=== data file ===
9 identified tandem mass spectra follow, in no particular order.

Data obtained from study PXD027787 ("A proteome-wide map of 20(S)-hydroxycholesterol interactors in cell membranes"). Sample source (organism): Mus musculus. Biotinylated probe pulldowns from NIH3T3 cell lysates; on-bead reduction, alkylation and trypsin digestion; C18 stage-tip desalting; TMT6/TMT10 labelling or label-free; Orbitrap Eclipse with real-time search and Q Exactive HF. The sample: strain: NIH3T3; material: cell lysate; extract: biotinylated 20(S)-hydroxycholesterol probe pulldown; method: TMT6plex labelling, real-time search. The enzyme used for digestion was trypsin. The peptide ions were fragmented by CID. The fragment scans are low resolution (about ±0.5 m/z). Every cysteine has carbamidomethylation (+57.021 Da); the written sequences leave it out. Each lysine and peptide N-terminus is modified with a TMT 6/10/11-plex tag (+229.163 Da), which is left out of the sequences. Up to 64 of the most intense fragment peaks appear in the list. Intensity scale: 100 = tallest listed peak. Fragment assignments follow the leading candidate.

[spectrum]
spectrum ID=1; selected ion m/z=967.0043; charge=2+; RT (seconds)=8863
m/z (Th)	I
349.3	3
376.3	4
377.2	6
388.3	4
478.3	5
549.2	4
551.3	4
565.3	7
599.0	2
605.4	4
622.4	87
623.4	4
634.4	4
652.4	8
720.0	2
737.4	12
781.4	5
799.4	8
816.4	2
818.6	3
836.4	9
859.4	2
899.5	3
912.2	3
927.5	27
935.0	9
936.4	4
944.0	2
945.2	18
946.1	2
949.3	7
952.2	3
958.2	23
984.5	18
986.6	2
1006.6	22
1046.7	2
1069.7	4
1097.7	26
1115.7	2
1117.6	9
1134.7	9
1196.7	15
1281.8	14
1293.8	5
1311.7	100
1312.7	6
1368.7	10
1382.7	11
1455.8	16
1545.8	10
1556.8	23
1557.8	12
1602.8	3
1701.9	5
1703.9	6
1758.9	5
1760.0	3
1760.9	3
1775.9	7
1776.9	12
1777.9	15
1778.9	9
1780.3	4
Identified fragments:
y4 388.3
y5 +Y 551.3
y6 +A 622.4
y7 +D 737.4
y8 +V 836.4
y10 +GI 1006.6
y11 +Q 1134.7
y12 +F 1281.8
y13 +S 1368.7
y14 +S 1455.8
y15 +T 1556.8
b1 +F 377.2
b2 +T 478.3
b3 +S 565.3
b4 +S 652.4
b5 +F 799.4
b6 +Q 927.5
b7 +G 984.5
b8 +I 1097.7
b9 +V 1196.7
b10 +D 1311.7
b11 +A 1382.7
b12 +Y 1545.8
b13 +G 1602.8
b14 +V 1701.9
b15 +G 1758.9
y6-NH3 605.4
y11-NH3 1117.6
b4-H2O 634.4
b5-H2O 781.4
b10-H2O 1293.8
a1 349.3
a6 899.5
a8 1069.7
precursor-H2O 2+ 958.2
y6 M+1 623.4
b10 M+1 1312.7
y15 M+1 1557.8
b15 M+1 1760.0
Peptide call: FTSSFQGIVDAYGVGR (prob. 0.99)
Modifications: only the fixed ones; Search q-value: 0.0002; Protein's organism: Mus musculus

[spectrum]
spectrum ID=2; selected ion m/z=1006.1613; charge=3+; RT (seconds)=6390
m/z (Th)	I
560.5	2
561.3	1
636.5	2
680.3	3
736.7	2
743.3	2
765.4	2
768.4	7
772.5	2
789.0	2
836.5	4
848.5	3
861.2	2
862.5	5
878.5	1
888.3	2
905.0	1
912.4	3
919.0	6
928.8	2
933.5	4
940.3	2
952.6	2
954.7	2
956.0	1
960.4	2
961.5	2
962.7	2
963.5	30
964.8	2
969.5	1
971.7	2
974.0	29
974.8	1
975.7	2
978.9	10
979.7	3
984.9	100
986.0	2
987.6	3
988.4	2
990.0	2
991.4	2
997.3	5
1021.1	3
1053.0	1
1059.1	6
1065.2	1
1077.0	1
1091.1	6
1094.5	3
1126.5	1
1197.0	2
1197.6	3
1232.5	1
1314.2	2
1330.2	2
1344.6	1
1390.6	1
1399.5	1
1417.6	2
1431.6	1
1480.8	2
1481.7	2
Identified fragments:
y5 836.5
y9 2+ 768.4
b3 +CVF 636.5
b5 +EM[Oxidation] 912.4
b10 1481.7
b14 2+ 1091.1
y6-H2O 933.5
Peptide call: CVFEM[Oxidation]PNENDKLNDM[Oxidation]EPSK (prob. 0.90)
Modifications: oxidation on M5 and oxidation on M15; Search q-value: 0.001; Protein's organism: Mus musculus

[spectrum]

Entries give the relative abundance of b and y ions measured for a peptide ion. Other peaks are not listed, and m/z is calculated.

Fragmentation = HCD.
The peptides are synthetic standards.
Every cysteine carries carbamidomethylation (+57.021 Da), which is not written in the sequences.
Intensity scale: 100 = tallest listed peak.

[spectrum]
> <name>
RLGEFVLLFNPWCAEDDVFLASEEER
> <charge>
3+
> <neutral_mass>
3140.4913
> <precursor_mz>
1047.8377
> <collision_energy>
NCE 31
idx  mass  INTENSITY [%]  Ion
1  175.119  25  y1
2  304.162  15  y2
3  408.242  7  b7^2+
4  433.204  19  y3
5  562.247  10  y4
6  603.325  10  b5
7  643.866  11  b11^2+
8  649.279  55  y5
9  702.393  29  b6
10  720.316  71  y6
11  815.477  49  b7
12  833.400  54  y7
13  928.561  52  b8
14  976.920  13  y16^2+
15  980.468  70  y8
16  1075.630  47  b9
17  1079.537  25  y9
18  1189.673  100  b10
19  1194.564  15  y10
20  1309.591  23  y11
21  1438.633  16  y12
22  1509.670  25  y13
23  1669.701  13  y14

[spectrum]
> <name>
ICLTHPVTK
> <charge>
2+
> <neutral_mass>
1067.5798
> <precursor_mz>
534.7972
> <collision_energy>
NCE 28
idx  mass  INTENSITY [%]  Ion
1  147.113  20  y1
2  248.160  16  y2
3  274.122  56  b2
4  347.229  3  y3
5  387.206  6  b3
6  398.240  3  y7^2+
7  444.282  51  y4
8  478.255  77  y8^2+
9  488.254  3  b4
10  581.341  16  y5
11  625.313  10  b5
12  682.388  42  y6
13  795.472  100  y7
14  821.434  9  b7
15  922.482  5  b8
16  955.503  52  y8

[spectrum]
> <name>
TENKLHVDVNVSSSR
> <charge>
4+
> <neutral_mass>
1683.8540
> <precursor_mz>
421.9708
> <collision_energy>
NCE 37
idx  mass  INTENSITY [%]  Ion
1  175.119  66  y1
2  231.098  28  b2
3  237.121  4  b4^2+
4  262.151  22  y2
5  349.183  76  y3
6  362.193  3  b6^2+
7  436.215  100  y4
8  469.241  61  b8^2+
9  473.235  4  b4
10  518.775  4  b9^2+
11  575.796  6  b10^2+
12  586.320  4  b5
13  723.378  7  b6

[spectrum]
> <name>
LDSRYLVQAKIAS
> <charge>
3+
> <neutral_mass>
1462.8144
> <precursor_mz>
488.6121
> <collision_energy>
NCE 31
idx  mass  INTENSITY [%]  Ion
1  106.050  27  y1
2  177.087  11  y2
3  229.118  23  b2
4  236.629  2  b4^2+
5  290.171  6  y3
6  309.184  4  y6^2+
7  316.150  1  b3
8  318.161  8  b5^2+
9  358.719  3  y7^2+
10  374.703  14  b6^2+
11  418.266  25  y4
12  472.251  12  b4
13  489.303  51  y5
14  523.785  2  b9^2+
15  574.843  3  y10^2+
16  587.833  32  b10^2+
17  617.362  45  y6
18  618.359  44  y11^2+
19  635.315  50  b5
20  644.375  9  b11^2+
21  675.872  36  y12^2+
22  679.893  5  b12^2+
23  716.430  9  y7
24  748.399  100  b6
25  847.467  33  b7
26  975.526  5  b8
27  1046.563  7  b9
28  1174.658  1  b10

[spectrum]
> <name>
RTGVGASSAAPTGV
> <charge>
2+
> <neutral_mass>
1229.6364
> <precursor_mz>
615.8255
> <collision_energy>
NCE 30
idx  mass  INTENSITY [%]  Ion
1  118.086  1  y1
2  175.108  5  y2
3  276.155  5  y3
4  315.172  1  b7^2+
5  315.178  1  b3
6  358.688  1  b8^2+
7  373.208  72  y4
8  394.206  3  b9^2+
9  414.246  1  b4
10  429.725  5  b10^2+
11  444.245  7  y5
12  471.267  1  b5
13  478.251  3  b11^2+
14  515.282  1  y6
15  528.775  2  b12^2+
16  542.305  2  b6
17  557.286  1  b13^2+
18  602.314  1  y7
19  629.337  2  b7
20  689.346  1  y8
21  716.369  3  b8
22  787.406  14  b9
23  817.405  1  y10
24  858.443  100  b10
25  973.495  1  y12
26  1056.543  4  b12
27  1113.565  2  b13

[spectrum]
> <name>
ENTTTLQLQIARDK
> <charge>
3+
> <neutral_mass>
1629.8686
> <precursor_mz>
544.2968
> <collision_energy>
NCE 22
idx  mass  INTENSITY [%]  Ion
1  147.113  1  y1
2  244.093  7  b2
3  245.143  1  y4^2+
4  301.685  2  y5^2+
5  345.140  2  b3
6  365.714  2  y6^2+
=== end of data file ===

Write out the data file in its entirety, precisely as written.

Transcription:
9 identified tandem mass spectra follow, in no particular order.

Data obtained from study PXD027787 ("A proteome-wide map of 20(S)-hydroxycholesterol interactors in cell membranes"). Sample source (organism): Mus musculus. Biotinylated probe pulldowns from NIH3T3 cell lysates; on-bead reduction, alkylation and trypsin digestion; C18 stage-tip desalting; TMT6/TMT10 labelling or label-free; Orbitrap Eclipse with real-time search and Q Exactive HF. The sample: strain: NIH3T3; material: cell lysate; extract: biotinylated 20(S)-hydroxycholesterol probe pulldown; method: TMT6plex labelling, real-time search. The enzyme used for digestion was trypsin. The peptide ions were fragmented by CID. The fragment scans are low resolution (about ±0.5 m/z). Every cysteine has carbamidomethylation (+57.021 Da); the written sequences leave it out. Each lysine and peptide N-terminus is modified with a TMT 6/10/11-plex tag (+229.163 Da), which is left out of the sequences. Up to 64 of the most intense fragment peaks appear in the list. Intensity scale: 100 = tallest listed peak. Fragment assignments follow the leading candidate.

[spectrum]
spectrum ID=1; selected ion m/z=967.0043; charge=2+; RT (seconds)=8863
m/z (Th)	I
349.3	3
376.3	4
377.2	6
388.3	4
478.3	5
549.2	4
551.3	4
565.3	7
599.0	2
605.4	4
622.4	87
623.4	4
634.4	4
652.4	8
720.0	2
737.4	12
781.4	5
799.4	8
816.4	2
818.6	3
836.4	9
859.4	2
899.5	3
912.2	3
927.5	27
935.0	9
936.4	4
944.0	2
945.2	18
946.1	2
949.3	7
952.2	3
958.2	23
984.5	18
986.6	2
1006.6	22
1046.7	2
1069.7	4
1097.7	26
1115.7	2
1117.6	9
1134.7	9
1196.7	15
1281.8	14
1293.8	5
1311.7	100
1312.7	6
1368.7	10
1382.7	11
1455.8	16
1545.8	10
1556.8	23
1557.8	12
1602.8	3
1701.9	5
1703.9	6
1758.9	5
1760.0	3
1760.9	3
1775.9	7
1776.9	12
1777.9	15
1778.9	9
1780.3	4
Identified fragments:
y4 388.3
y5 +Y 551.3
y6 +A 622.4
y7 +D 737.4
y8 +V 836.4
y10 +GI 1006.6
y11 +Q 1134.7
y12 +F 1281.8
y13 +S 1368.7
y14 +S 1455.8
y15 +T 1556.8
b1 +F 377.2
b2 +T 478.3
b3 +S 565.3
b4 +S 652.4
b5 +F 799.4
b6 +Q 927.5
b7 +G 984.5
b8 +I 1097.7
b9 +V 1196.7
b10 +D 1311.7
b11 +A 1382.7
b12 +Y 1545.8
b13 +G 1602.8
b14 +V 1701.9
b15 +G 1758.9
y6-NH3 605.4
y11-NH3 1117.6
b4-H2O 634.4
b5-H2O 781.4
b10-H2O 1293.8
a1 349.3
a6 899.5
a8 1069.7
precursor-H2O 2+ 958.2
y6 M+1 623.4
b10 M+1 1312.7
y15 M+1 1557.8
b15 M+1 1760.0
Peptide call: FTSSFQGIVDAYGVGR (prob. 0.99)
Modifications: only the fixed ones; Search q-value: 0.0002; Protein's organism: Mus musculus

[spectrum]
spectrum ID=2; selected ion m/z=1006.1613; charge=3+; RT (seconds)=6390
m/z (Th)	I
560.5	2
561.3	1
636.5	2
680.3	3
736.7	2
743.3	2
765.4	2
768.4	7
772.5	2
789.0	2
836.5	4
848.5	3
861.2	2
862.5	5
878.5	1
888.3	2
905.0	1
912.4	3
919.0	6
928.8	2
933.5	4
940.3	2
952.6	2
954.7	2
956.0	1
960.4	2
961.5	2
962.7	2
963.5	30
964.8	2
969.5	1
971.7	2
974.0	29
974.8	1
975.7	2
978.9	10
979.7	3
984.9	100
986.0	2
987.6	3
988.4	2
990.0	2
991.4	2
997.3	5
1021.1	3
1053.0	1
1059.1	6
1065.2	1
1077.0	1
1091.1	6
1094.5	3
1126.5	1
1197.0	2
1197.6	3
1232.5	1
1314.2	2
1330.2	2
1344.6	1
1390.6	1
1399.5	1
1417.6	2
1431.6	1
1480.8	2
1481.7	2
Identified fragments:
y5 836.5
y9 2+ 768.4
b3 +CVF 636.5
b5 +EM[Oxidation] 912.4
b10 1481.7
b14 2+ 1091.1
y6-H2O 933.5
Peptide call: CVFEM[Oxidation]PNENDKLNDM[Oxidation]EPSK (prob. 0.90)
Modifications: oxidation on M5 and oxidation on M15; Search q-value: 0.001; Protein's organism: Mus musculus

[spectrum]

Entries give the relative abundance of b and y ions measured for a peptide ion. Other peaks are not listed, and m/z is calculated.

Fragmentation = HCD.
The peptides are synthetic standards.
Every cysteine carries carbamidomethylation (+57.021 Da), which is not written in the sequences.
Intensity scale: 100 = tallest listed peak.

[spectrum]
> <name>
RLGEFVLLFNPWCAEDDVFLASEEER
> <charge>
3+
> <neutral_mass>
3140.4913
> <precursor_mz>
1047.8377
> <collision_energy>
NCE 31
idx  mass  INTENSITY [%]  Ion
1  175.119  25  y1
2  304.162  15  y2
3  408.242  7  b7^2+
4  433.204  19  y3
5  562.247  10  y4
6  603.325  10  b5
7  643.866  11  b11^2+
8  649.279  55  y5
9  702.393  29  b6
10  720.316  71  y6
11  815.477  49  b7
12  833.400  54  y7
13  928.561  52  b8
14  976.920  13  y16^2+
15  980.468  70  y8
16  1075.630  47  b9
17  1079.537  25  y9
18  1189.673  100  b10
19  1194.564  15  y10
20  1309.591  23  y11
21  1438.633  16  y12
22  1509.670  25  y13
23  1669.701  13  y14

[spectrum]
> <name>
ICLTHPVTK
> <charge>
2+
> <neutral_mass>
1067.5798
> <precursor_mz>
534.7972
> <collision_energy>
NCE 28
idx  mass  INTENSITY [%]  Ion
1  147.113  20  y1
2  248.160  16  y2
3  274.122  56  b2
4  347.229  3  y3
5  387.206  6  b3
6  398.240  3  y7^2+
7  444.282  51  y4
8  478.255  77  y8^2+
9  488.254  3  b4
10  581.341  16  y5
11  625.313  10  b5
12  682.388  42  y6
13  795.472  100  y7
14  821.434  9  b7
15  922.482  5  b8
16  955.503  52  y8

[spectrum]
> <name>
TENKLHVDVNVSSSR
> <charge>
4+
> <neutral_mass>
1683.8540
> <precursor_mz>
421.9708
> <collision_energy>
NCE 37
idx  mass  INTENSITY [%]  Ion
1  175.119  66  y1
2  231.098  28  b2
3  237.121  4  b4^2+
4  262.151  22  y2
5  349.183  76  y3
6  362.193  3  b6^2+
7  436.215  100  y4
8  469.241  61  b8^2+
9  473.235  4  b4
10  518.775  4  b9^2+
11  575.796  6  b10^2+
12  586.320  4  b5
13  723.378  7  b6

[spectrum]
> <name>
LDSRYLVQAKIAS
> <charge>
3+
> <neutral_mass>
1462.8144
> <precursor_mz>
488.6121
> <collision_energy>
NCE 31
idx  mass  INTENSITY [%]  Ion
1  106.050  27  y1
2  177.087  11  y2
3  229.118  23  b2
4  236.629  2  b4^2+
5  290.171  6  y3
6  309.184  4  y6^2+
7  316.150  1  b3
8  318.161  8  b5^2+
9  358.719  3  y7^2+
10  374.703  14  b6^2+
11  418.266  25  y4
12  472.251  12  b4
13  489.303  51  y5
14  523.785  2  b9^2+
15  574.843  3  y10^2+
16  587.833  32  b10^2+
17  617.362  45  y6
18  618.359  44  y11^2+
19  635.315  50  b5
20  644.375  9  b11^2+
21  675.872  36  y12^2+
22  679.893  5  b12^2+
23  716.430  9  y7
24  748.399  100  b6
25  847.467  33  b7
26  975.526  5  b8
27  1046.563  7  b9
28  1174.658  1  b10

[spectrum]
> <name>
RTGVGASSAAPTGV
> <charge>
2+
> <neutral_mass>
1229.6364
> <precursor_mz>
615.8255
> <collision_energy>
NCE 30
idx  mass  INTENSITY [%]  Ion
1  118.086  1  y1
2  175.108  5  y2
3  276.155  5  y3
4  315.172  1  b7^2+
5  315.178  1  b3
6  358.688  1  b8^2+
7  373.208  72  y4
8  394.206  3  b9^2+
9  414.246  1  b4
10  429.725  5  b10^2+
11  444.245  7  y5
12  471.267  1  b5
13  478.251  3  b11^2+
14  515.282  1  y6
15  528.775  2  b12^2+
16  542.305  2  b6
17  557.286  1  b13^2+
18  602.314  1  y7
19  629.337  2  b7
20  689.346  1  y8
21  716.369  3  b8
22  787.406  14  b9
23  817.405  1  y10
24  858.443  100  b10
25  973.495  1  y12
26  1056.543  4  b12
27  1113.565  2  b13

[spectrum]
> <name>
ENTTTLQLQIARDK
> <charge>
3+
> <neutral_mass>
1629.8686
> <precursor_mz>
544.2968
> <collision_energy>
NCE 22
idx  mass  INTENSITY [%]  Ion
1  147.113  1  y1
2  244.093  7  b2
3  245.143  1  y4^2+
4  301.685  2  y5^2+
5  345.140  2  b3
6  365.714  2  y6^2+